Multiparticle flow through a cyclic array of connected compartments with a preferential direction is found to be able to organize itself in traveling waves. This behavior is connected with the transition between uniform flow and cluster formation. When the bias in the system is large, the particles flow freely in the preferred direction, with all compartments being equally filled at all times. Conversely, when the bias is small the particles cluster together in one compartment. The transition between these two regimes is found to involve an intermediate state in which the flow exhibits a density peak traveling periodically around the system. We relate the emergence of this traveling wave to a Hopf bifurcation and analytically derive the critical value of the “symmetry parameter” at which this bifurcation occurs. This critical value proves to be independent of the number of compartments, but the width of the intermediate regime (and thus the chance of observing traveling wave solutions) decreases sharply with growing. The reverse transition follows a different course and takes place at a significantly lower value of the symmetry parameter; it is an abrupt transition from a clustered state to a uniform flow without an intermediate regime of stable traveling waves.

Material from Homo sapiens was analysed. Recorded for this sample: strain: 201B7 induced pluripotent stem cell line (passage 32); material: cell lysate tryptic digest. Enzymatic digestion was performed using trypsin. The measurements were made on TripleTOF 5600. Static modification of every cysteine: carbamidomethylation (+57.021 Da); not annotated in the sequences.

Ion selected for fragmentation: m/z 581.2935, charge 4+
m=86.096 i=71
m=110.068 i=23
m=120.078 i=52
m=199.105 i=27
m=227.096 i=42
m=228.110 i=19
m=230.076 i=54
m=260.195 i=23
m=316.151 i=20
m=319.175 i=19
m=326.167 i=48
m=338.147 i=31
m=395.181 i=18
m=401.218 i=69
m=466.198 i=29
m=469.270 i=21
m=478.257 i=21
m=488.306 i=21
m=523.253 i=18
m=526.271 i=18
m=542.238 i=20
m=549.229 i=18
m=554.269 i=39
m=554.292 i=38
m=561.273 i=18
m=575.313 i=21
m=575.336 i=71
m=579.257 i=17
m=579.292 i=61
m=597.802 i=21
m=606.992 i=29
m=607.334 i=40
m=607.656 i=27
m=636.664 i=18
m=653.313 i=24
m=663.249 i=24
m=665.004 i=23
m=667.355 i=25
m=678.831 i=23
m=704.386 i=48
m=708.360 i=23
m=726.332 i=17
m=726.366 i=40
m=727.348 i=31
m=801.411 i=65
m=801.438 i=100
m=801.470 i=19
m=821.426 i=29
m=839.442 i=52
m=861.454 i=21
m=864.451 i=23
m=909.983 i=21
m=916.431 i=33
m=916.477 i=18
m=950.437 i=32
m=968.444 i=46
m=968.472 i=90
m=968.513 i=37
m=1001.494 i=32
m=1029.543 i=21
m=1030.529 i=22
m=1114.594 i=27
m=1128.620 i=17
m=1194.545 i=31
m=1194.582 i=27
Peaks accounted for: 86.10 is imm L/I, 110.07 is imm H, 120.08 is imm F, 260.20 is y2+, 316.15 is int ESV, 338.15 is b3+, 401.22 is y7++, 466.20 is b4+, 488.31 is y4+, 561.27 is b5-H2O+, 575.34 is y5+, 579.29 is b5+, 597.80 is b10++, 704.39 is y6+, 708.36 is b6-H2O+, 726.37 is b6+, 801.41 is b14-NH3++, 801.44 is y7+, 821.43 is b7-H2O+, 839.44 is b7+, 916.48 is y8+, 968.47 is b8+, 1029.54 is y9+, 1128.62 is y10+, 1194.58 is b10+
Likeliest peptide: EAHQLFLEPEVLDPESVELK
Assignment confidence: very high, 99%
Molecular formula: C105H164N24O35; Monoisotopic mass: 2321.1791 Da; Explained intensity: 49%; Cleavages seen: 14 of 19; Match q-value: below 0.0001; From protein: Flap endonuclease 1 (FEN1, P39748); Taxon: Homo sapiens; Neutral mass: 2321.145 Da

|Number of pages||14|
|Journal||Physical review E: covering statistical, nonlinear, biological, and soft matter physics|
|Publication status||Published - 2015|